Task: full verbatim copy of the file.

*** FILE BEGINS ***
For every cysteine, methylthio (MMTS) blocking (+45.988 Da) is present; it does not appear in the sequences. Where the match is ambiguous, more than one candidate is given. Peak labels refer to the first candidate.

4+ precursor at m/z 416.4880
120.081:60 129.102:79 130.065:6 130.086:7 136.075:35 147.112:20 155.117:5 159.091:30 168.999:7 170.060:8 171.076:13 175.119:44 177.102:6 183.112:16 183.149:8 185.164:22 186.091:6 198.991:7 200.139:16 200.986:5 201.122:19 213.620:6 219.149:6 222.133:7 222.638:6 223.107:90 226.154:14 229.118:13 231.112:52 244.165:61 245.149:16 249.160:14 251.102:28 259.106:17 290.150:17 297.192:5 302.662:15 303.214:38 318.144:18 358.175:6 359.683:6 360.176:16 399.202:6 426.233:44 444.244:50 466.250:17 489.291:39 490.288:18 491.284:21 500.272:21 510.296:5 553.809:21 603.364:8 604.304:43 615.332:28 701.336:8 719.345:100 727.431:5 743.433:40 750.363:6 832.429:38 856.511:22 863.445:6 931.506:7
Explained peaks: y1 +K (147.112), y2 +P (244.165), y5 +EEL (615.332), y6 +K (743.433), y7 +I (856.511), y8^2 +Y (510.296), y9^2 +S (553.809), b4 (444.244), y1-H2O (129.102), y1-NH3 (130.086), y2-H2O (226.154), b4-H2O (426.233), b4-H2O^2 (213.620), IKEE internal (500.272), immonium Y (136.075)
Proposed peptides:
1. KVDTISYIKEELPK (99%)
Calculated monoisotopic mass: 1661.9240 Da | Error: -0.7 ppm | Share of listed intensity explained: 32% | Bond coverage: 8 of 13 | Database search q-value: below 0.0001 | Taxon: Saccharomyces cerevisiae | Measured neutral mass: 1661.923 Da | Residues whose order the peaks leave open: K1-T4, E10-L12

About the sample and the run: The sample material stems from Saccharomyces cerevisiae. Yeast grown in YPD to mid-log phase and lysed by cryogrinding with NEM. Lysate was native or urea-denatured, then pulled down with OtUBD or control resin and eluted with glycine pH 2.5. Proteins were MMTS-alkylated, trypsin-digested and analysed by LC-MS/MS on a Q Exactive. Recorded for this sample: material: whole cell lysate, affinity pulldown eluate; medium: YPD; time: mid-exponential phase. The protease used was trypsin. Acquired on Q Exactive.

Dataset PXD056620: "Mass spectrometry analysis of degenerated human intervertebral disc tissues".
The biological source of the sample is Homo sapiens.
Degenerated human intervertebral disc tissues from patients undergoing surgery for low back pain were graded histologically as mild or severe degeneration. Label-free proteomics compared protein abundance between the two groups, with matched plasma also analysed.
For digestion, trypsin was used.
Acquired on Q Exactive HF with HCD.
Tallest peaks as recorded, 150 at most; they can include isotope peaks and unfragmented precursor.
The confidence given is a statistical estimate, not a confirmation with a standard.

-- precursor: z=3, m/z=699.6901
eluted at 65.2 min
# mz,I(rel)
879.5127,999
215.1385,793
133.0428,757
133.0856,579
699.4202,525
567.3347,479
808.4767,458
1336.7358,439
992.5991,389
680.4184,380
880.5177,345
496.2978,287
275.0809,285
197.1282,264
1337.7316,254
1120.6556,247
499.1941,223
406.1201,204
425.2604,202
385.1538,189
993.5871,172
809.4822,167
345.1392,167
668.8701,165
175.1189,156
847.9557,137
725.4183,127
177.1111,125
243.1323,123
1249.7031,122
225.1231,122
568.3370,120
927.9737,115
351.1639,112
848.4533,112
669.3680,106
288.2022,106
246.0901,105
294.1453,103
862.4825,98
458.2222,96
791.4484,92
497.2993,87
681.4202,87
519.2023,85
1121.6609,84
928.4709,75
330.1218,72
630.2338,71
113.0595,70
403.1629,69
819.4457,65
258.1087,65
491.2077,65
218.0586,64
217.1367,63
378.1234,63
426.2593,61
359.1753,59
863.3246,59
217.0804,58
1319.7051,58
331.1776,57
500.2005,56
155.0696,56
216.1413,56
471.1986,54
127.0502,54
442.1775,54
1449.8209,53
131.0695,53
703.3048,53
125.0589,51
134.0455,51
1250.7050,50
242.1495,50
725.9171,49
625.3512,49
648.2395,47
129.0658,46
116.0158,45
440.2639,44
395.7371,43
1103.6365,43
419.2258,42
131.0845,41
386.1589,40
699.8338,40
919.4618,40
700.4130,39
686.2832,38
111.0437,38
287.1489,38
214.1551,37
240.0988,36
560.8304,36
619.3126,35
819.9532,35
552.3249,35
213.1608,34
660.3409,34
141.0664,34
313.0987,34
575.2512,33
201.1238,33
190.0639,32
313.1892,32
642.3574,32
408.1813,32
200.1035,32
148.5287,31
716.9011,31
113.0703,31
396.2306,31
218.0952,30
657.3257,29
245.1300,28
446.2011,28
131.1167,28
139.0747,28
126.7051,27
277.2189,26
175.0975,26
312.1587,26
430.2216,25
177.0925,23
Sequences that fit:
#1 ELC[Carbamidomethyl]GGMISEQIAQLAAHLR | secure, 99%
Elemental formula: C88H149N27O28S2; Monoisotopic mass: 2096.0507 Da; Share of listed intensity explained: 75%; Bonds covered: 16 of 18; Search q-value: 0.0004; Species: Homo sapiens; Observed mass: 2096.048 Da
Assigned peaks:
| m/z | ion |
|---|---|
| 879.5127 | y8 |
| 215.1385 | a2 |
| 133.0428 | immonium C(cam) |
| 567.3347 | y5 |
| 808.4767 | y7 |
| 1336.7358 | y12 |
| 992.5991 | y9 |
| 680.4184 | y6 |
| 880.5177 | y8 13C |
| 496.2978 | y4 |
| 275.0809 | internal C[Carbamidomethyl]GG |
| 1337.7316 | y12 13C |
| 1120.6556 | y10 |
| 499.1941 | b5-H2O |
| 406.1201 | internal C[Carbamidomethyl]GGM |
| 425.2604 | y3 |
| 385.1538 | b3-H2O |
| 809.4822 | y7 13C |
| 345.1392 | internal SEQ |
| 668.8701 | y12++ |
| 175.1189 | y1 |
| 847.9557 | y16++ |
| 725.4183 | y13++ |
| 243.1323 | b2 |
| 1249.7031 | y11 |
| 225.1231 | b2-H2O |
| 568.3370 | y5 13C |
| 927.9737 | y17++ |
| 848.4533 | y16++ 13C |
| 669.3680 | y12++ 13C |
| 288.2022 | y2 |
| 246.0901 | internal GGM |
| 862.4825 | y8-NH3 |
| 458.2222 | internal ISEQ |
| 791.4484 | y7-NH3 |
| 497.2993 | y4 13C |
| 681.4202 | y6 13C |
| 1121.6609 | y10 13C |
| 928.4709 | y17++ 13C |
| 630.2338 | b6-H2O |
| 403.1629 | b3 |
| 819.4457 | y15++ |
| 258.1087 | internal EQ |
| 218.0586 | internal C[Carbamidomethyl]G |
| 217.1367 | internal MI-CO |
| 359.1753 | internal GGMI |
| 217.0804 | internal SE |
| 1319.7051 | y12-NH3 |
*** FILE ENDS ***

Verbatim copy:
For every cysteine, methylthio (MMTS) blocking (+45.988 Da) is present; it does not appear in the sequences. Where the match is ambiguous, more than one candidate is given. Peak labels refer to the first candidate.

4+ precursor at m/z 416.4880
120.081:60 129.102:79 130.065:6 130.086:7 136.075:35 147.112:20 155.117:5 159.091:30 168.999:7 170.060:8 171.076:13 175.119:44 177.102:6 183.112:16 183.149:8 185.164:22 186.091:6 198.991:7 200.139:16 200.986:5 201.122:19 213.620:6 219.149:6 222.133:7 222.638:6 223.107:90 226.154:14 229.118:13 231.112:52 244.165:61 245.149:16 249.160:14 251.102:28 259.106:17 290.150:17 297.192:5 302.662:15 303.214:38 318.144:18 358.175:6 359.683:6 360.176:16 399.202:6 426.233:44 444.244:50 466.250:17 489.291:39 490.288:18 491.284:21 500.272:21 510.296:5 553.809:21 603.364:8 604.304:43 615.332:28 701.336:8 719.345:100 727.431:5 743.433:40 750.363:6 832.429:38 856.511:22 863.445:6 931.506:7
Explained peaks: y1 +K (147.112), y2 +P (244.165), y5 +EEL (615.332), y6 +K (743.433), y7 +I (856.511), y8^2 +Y (510.296), y9^2 +S (553.809), b4 (444.244), y1-H2O (129.102), y1-NH3 (130.086), y2-H2O (226.154), b4-H2O (426.233), b4-H2O^2 (213.620), IKEE internal (500.272), immonium Y (136.075)
Proposed peptides:
1. KVDTISYIKEELPK (99%)
Calculated monoisotopic mass: 1661.9240 Da | Error: -0.7 ppm | Share of listed intensity explained: 32% | Bond coverage: 8 of 13 | Database search q-value: below 0.0001 | Taxon: Saccharomyces cerevisiae | Measured neutral mass: 1661.923 Da | Residues whose order the peaks leave open: K1-T4, E10-L12

About the sample and the run: The sample material stems from Saccharomyces cerevisiae. Yeast grown in YPD to mid-log phase and lysed by cryogrinding with NEM. Lysate was native or urea-denatured, then pulled down with OtUBD or control resin and eluted with glycine pH 2.5. Proteins were MMTS-alkylated, trypsin-digested and analysed by LC-MS/MS on a Q Exactive. Recorded for this sample: material: whole cell lysate, affinity pulldown eluate; medium: YPD; time: mid-exponential phase. The protease used was trypsin. Acquired on Q Exactive.

Dataset PXD056620: "Mass spectrometry analysis of degenerated human intervertebral disc tissues".
The biological source of the sample is Homo sapiens.
Degenerated human intervertebral disc tissues from patients undergoing surgery for low back pain were graded histologically as mild or severe degeneration. Label-free proteomics compared protein abundance between the two groups, with matched plasma also analysed.
For digestion, trypsin was used.
Acquired on Q Exactive HF with HCD.
Tallest peaks as recorded, 150 at most; they can include isotope peaks and unfragmented precursor.
The confidence given is a statistical estimate, not a confirmation with a standard.

-- precursor: z=3, m/z=699.6901
eluted at 65.2 min
# mz,I(rel)
879.5127,999
215.1385,793
133.0428,757
133.0856,579
699.4202,525
567.3347,479
808.4767,458
1336.7358,439
992.5991,389
680.4184,380
880.5177,345
496.2978,287
275.0809,285
197.1282,264
1337.7316,254
1120.6556,247
499.1941,223
406.1201,204
425.2604,202
385.1538,189
993.5871,172
809.4822,167
345.1392,167
668.8701,165
175.1189,156
847.9557,137
725.4183,127
177.1111,125
243.1323,123
1249.7031,122
225.1231,122
568.3370,120
927.9737,115
351.1639,112
848.4533,112
669.3680,106
288.2022,106
246.0901,105
294.1453,103
862.4825,98
458.2222,96
791.4484,92
497.2993,87
681.4202,87
519.2023,85
1121.6609,84
928.4709,75
330.1218,72
630.2338,71
113.0595,70
403.1629,69
819.4457,65
258.1087,65
491.2077,65
218.0586,64
217.1367,63
378.1234,63
426.2593,61
359.1753,59
863.3246,59
217.0804,58
1319.7051,58
331.1776,57
500.2005,56
155.0696,56
216.1413,56
471.1986,54
127.0502,54
442.1775,54
1449.8209,53
131.0695,53
703.3048,53
125.0589,51
134.0455,51
1250.7050,50
242.1495,50
725.9171,49
625.3512,49
648.2395,47
129.0658,46
116.0158,45
440.2639,44
395.7371,43
1103.6365,43
419.2258,42
131.0845,41
386.1589,40
699.8338,40
919.4618,40
700.4130,39
686.2832,38
111.0437,38
287.1489,38
214.1551,37
240.0988,36
560.8304,36
619.3126,35
819.9532,35
552.3249,35
213.1608,34
660.3409,34
141.0664,34
313.0987,34
575.2512,33
201.1238,33
190.0639,32
313.1892,32
642.3574,32
408.1813,32
200.1035,32
148.5287,31
716.9011,31
113.0703,31
396.2306,31
218.0952,30
657.3257,29
245.1300,28
446.2011,28
131.1167,28
139.0747,28
126.7051,27
277.2189,26
175.0975,26
312.1587,26
430.2216,25
177.0925,23
Sequences that fit:
#1 ELC[Carbamidomethyl]GGMISEQIAQLAAHLR | secure, 99%
Elemental formula: C88H149N27O28S2; Monoisotopic mass: 2096.0507 Da; Share of listed intensity explained: 75%; Bonds covered: 16 of 18; Search q-value: 0.0004; Species: Homo sapiens; Observed mass: 2096.048 Da
Assigned peaks:
| m/z | ion |
|---|---|
| 879.5127 | y8 |
| 215.1385 | a2 |
| 133.0428 | immonium C(cam) |
| 567.3347 | y5 |
| 808.4767 | y7 |
| 1336.7358 | y12 |
| 992.5991 | y9 |
| 680.4184 | y6 |
| 880.5177 | y8 13C |
| 496.2978 | y4 |
| 275.0809 | internal C[Carbamidomethyl]GG |
| 1337.7316 | y12 13C |
| 1120.6556 | y10 |
| 499.1941 | b5-H2O |
| 406.1201 | internal C[Carbamidomethyl]GGM |
| 425.2604 | y3 |
| 385.1538 | b3-H2O |
| 809.4822 | y7 13C |
| 345.1392 | internal SEQ |
| 668.8701 | y12++ |
| 175.1189 | y1 |
| 847.9557 | y16++ |
| 725.4183 | y13++ |
| 243.1323 | b2 |
| 1249.7031 | y11 |
| 225.1231 | b2-H2O |
| 568.3370 | y5 13C |
| 927.9737 | y17++ |
| 848.4533 | y16++ 13C |
| 669.3680 | y12++ 13C |
| 288.2022 | y2 |
| 246.0901 | internal GGM |
| 862.4825 | y8-NH3 |
| 458.2222 | internal ISEQ |
| 791.4484 | y7-NH3 |
| 497.2993 | y4 13C |
| 681.4202 | y6 13C |
| 1121.6609 | y10 13C |
| 928.4709 | y17++ 13C |
| 630.2338 | b6-H2O |
| 403.1629 | b3 |
| 819.4457 | y15++ |
| 258.1087 | internal EQ |
| 218.0586 | internal C[Carbamidomethyl]G |
| 217.1367 | internal MI-CO |
| 359.1753 | internal GGMI |
| 217.0804 | internal SE |
| 1319.7051 | y12-NH3 |